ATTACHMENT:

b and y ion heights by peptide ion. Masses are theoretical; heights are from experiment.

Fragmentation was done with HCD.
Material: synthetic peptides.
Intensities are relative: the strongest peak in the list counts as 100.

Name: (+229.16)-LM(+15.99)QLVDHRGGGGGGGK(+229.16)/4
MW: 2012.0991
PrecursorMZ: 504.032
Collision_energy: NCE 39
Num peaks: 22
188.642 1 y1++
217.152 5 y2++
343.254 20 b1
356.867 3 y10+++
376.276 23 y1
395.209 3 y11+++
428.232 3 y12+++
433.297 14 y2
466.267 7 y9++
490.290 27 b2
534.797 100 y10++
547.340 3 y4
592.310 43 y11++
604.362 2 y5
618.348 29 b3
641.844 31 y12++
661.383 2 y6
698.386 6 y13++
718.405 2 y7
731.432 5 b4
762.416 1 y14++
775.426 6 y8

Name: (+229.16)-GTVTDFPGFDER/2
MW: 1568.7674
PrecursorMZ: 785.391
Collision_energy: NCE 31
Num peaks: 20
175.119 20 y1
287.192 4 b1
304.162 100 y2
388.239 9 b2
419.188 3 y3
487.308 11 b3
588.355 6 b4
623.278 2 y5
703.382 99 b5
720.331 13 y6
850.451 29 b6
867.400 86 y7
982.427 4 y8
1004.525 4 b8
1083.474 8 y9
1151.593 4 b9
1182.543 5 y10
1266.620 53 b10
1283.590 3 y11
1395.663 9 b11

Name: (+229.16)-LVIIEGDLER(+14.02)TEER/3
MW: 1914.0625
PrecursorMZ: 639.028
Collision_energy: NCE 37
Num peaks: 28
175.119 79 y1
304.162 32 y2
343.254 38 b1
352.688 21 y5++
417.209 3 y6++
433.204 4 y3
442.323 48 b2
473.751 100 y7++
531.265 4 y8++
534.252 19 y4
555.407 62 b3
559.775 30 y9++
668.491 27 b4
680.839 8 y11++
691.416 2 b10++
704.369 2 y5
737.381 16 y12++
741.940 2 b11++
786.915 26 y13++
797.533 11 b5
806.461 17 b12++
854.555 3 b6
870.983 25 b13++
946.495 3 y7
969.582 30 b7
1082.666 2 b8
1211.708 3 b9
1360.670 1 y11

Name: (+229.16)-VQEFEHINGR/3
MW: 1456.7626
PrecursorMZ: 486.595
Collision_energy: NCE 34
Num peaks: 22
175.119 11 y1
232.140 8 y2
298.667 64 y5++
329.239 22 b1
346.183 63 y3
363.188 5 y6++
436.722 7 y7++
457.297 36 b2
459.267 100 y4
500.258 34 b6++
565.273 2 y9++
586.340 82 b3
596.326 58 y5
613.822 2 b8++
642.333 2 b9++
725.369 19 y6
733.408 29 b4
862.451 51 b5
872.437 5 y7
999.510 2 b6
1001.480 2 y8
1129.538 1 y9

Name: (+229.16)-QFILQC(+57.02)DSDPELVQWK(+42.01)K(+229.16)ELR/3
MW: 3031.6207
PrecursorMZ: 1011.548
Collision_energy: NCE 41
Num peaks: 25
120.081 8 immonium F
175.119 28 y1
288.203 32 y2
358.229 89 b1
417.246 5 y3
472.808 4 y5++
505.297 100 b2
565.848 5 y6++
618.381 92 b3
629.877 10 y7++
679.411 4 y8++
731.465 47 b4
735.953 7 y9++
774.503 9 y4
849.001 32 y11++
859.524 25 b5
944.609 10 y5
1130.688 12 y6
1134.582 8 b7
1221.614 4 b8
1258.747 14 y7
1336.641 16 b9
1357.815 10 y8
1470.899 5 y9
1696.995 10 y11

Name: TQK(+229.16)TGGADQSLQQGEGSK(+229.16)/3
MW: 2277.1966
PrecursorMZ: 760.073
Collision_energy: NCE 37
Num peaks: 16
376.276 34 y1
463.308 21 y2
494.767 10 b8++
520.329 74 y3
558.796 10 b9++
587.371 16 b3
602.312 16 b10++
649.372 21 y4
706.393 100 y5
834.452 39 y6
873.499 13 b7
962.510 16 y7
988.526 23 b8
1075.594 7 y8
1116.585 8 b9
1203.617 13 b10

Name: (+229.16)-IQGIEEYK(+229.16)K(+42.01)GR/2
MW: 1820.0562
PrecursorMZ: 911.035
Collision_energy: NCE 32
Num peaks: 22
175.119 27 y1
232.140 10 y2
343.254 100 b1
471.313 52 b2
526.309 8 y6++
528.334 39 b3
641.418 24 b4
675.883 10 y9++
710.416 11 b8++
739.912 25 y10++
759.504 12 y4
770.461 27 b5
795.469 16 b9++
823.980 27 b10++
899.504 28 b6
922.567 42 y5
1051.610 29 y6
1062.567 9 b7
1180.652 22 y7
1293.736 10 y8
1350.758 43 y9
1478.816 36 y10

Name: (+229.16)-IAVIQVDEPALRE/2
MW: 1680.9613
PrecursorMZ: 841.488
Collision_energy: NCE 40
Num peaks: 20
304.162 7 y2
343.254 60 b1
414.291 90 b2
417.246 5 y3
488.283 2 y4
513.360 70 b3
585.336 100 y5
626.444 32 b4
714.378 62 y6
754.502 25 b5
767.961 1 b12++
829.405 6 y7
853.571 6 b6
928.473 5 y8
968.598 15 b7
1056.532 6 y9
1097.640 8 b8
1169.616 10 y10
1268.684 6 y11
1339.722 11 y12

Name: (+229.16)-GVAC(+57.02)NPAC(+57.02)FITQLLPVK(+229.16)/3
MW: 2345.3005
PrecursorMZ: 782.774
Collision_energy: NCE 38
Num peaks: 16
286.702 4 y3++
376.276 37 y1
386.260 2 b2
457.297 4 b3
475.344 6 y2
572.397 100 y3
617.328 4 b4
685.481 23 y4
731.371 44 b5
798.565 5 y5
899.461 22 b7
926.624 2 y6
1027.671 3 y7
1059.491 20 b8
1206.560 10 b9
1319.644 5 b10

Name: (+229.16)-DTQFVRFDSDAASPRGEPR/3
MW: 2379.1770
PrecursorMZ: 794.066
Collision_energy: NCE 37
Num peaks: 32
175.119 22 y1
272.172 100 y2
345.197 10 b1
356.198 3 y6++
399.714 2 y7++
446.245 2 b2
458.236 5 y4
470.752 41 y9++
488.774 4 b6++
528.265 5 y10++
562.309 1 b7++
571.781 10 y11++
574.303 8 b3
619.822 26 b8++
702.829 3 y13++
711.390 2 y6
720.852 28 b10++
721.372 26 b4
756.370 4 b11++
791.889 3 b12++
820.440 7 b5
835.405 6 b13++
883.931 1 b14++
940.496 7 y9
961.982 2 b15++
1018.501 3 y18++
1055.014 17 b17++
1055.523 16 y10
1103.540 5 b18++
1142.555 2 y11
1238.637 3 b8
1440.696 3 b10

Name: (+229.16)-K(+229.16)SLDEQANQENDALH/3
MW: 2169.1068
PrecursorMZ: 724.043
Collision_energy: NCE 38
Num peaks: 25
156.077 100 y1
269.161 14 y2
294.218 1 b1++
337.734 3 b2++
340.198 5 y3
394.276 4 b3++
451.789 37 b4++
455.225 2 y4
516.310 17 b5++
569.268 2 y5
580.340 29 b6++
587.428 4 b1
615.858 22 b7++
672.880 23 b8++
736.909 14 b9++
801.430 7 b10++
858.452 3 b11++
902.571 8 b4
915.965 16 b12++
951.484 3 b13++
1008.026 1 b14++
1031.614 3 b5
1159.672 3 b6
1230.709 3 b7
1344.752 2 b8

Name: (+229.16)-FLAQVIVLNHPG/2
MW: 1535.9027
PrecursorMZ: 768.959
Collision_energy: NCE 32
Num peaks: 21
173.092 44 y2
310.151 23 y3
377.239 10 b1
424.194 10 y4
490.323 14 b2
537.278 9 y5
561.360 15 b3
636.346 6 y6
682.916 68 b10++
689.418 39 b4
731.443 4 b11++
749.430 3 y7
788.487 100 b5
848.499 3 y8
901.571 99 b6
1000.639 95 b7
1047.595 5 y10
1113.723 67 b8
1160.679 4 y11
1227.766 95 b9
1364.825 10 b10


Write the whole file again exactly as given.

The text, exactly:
b and y ion heights by peptide ion. Masses are theoretical; heights are from experiment.

Fragmentation was done with HCD.
Material: synthetic peptides.
Intensities are relative: the strongest peak in the list counts as 100.

Name: (+229.16)-LM(+15.99)QLVDHRGGGGGGGK(+229.16)/4
MW: 2012.0991
PrecursorMZ: 504.032
Collision_energy: NCE 39
Num peaks: 22
188.642 1 y1++
217.152 5 y2++
343.254 20 b1
356.867 3 y10+++
376.276 23 y1
395.209 3 y11+++
428.232 3 y12+++
433.297 14 y2
466.267 7 y9++
490.290 27 b2
534.797 100 y10++
547.340 3 y4
592.310 43 y11++
604.362 2 y5
618.348 29 b3
641.844 31 y12++
661.383 2 y6
698.386 6 y13++
718.405 2 y7
731.432 5 b4
762.416 1 y14++
775.426 6 y8

Name: (+229.16)-GTVTDFPGFDER/2
MW: 1568.7674
PrecursorMZ: 785.391
Collision_energy: NCE 31
Num peaks: 20
175.119 20 y1
287.192 4 b1
304.162 100 y2
388.239 9 b2
419.188 3 y3
487.308 11 b3
588.355 6 b4
623.278 2 y5
703.382 99 b5
720.331 13 y6
850.451 29 b6
867.400 86 y7
982.427 4 y8
1004.525 4 b8
1083.474 8 y9
1151.593 4 b9
1182.543 5 y10
1266.620 53 b10
1283.590 3 y11
1395.663 9 b11

Name: (+229.16)-LVIIEGDLER(+14.02)TEER/3
MW: 1914.0625
PrecursorMZ: 639.028
Collision_energy: NCE 37
Num peaks: 28
175.119 79 y1
304.162 32 y2
343.254 38 b1
352.688 21 y5++
417.209 3 y6++
433.204 4 y3
442.323 48 b2
473.751 100 y7++
531.265 4 y8++
534.252 19 y4
555.407 62 b3
559.775 30 y9++
668.491 27 b4
680.839 8 y11++
691.416 2 b10++
704.369 2 y5
737.381 16 y12++
741.940 2 b11++
786.915 26 y13++
797.533 11 b5
806.461 17 b12++
854.555 3 b6
870.983 25 b13++
946.495 3 y7
969.582 30 b7
1082.666 2 b8
1211.708 3 b9
1360.670 1 y11

Name: (+229.16)-VQEFEHINGR/3
MW: 1456.7626
PrecursorMZ: 486.595
Collision_energy: NCE 34
Num peaks: 22
175.119 11 y1
232.140 8 y2
298.667 64 y5++
329.239 22 b1
346.183 63 y3
363.188 5 y6++
436.722 7 y7++
457.297 36 b2
459.267 100 y4
500.258 34 b6++
565.273 2 y9++
586.340 82 b3
596.326 58 y5
613.822 2 b8++
642.333 2 b9++
725.369 19 y6
733.408 29 b4
862.451 51 b5
872.437 5 y7
999.510 2 b6
1001.480 2 y8
1129.538 1 y9

Name: (+229.16)-QFILQC(+57.02)DSDPELVQWK(+42.01)K(+229.16)ELR/3
MW: 3031.6207
PrecursorMZ: 1011.548
Collision_energy: NCE 41
Num peaks: 25
120.081 8 immonium F
175.119 28 y1
288.203 32 y2
358.229 89 b1
417.246 5 y3
472.808 4 y5++
505.297 100 b2
565.848 5 y6++
618.381 92 b3
629.877 10 y7++
679.411 4 y8++
731.465 47 b4
735.953 7 y9++
774.503 9 y4
849.001 32 y11++
859.524 25 b5
944.609 10 y5
1130.688 12 y6
1134.582 8 b7
1221.614 4 b8
1258.747 14 y7
1336.641 16 b9
1357.815 10 y8
1470.899 5 y9
1696.995 10 y11

Name: TQK(+229.16)TGGADQSLQQGEGSK(+229.16)/3
MW: 2277.1966
PrecursorMZ: 760.073
Collision_energy: NCE 37
Num peaks: 16
376.276 34 y1
463.308 21 y2
494.767 10 b8++
520.329 74 y3
558.796 10 b9++
587.371 16 b3
602.312 16 b10++
649.372 21 y4
706.393 100 y5
834.452 39 y6
873.499 13 b7
962.510 16 y7
988.526 23 b8
1075.594 7 y8
1116.585 8 b9
1203.617 13 b10

Name: (+229.16)-IQGIEEYK(+229.16)K(+42.01)GR/2
MW: 1820.0562
PrecursorMZ: 911.035
Collision_energy: NCE 32
Num peaks: 22
175.119 27 y1
232.140 10 y2
343.254 100 b1
471.313 52 b2
526.309 8 y6++
528.334 39 b3
641.418 24 b4
675.883 10 y9++
710.416 11 b8++
739.912 25 y10++
759.504 12 y4
770.461 27 b5
795.469 16 b9++
823.980 27 b10++
899.504 28 b6
922.567 42 y5
1051.610 29 y6
1062.567 9 b7
1180.652 22 y7
1293.736 10 y8
1350.758 43 y9
1478.816 36 y10

Name: (+229.16)-IAVIQVDEPALRE/2
MW: 1680.9613
PrecursorMZ: 841.488
Collision_energy: NCE 40
Num peaks: 20
304.162 7 y2
343.254 60 b1
414.291 90 b2
417.246 5 y3
488.283 2 y4
513.360 70 b3
585.336 100 y5
626.444 32 b4
714.378 62 y6
754.502 25 b5
767.961 1 b12++
829.405 6 y7
853.571 6 b6
928.473 5 y8
968.598 15 b7
1056.532 6 y9
1097.640 8 b8
1169.616 10 y10
1268.684 6 y11
1339.722 11 y12

Name: (+229.16)-GVAC(+57.02)NPAC(+57.02)FITQLLPVK(+229.16)/3
MW: 2345.3005
PrecursorMZ: 782.774
Collision_energy: NCE 38
Num peaks: 16
286.702 4 y3++
376.276 37 y1
386.260 2 b2
457.297 4 b3
475.344 6 y2
572.397 100 y3
617.328 4 b4
685.481 23 y4
731.371 44 b5
798.565 5 y5
899.461 22 b7
926.624 2 y6
1027.671 3 y7
1059.491 20 b8
1206.560 10 b9
1319.644 5 b10

Name: (+229.16)-DTQFVRFDSDAASPRGEPR/3
MW: 2379.1770
PrecursorMZ: 794.066
Collision_energy: NCE 37
Num peaks: 32
175.119 22 y1
272.172 100 y2
345.197 10 b1
356.198 3 y6++
399.714 2 y7++
446.245 2 b2
458.236 5 y4
470.752 41 y9++
488.774 4 b6++
528.265 5 y10++
562.309 1 b7++
571.781 10 y11++
574.303 8 b3
619.822 26 b8++
702.829 3 y13++
711.390 2 y6
720.852 28 b10++
721.372 26 b4
756.370 4 b11++
791.889 3 b12++
820.440 7 b5
835.405 6 b13++
883.931 1 b14++
940.496 7 y9
961.982 2 b15++
1018.501 3 y18++
1055.014 17 b17++
1055.523 16 y10
1103.540 5 b18++
1142.555 2 y11
1238.637 3 b8
1440.696 3 b10

Name: (+229.16)-K(+229.16)SLDEQANQENDALH/3
MW: 2169.1068
PrecursorMZ: 724.043
Collision_energy: NCE 38
Num peaks: 25
156.077 100 y1
269.161 14 y2
294.218 1 b1++
337.734 3 b2++
340.198 5 y3
394.276 4 b3++
451.789 37 b4++
455.225 2 y4
516.310 17 b5++
569.268 2 y5
580.340 29 b6++
587.428 4 b1
615.858 22 b7++
672.880 23 b8++
736.909 14 b9++
801.430 7 b10++
858.452 3 b11++
902.571 8 b4
915.965 16 b12++
951.484 3 b13++
1008.026 1 b14++
1031.614 3 b5
1159.672 3 b6
1230.709 3 b7
1344.752 2 b8

Name: (+229.16)-FLAQVIVLNHPG/2
MW: 1535.9027
PrecursorMZ: 768.959
Collision_energy: NCE 32
Num peaks: 21
173.092 44 y2
310.151 23 y3
377.239 10 b1
424.194 10 y4
490.323 14 b2
537.278 9 y5
561.360 15 b3
636.346 6 y6
682.916 68 b10++
689.418 39 b4
731.443 4 b11++
749.430 3 y7
788.487 100 b5
848.499 3 y8
901.571 99 b6
1000.639 95 b7
1047.595 5 y10
1113.723 67 b8
1160.679 4 y11
1227.766 95 b9
1364.825 10 b10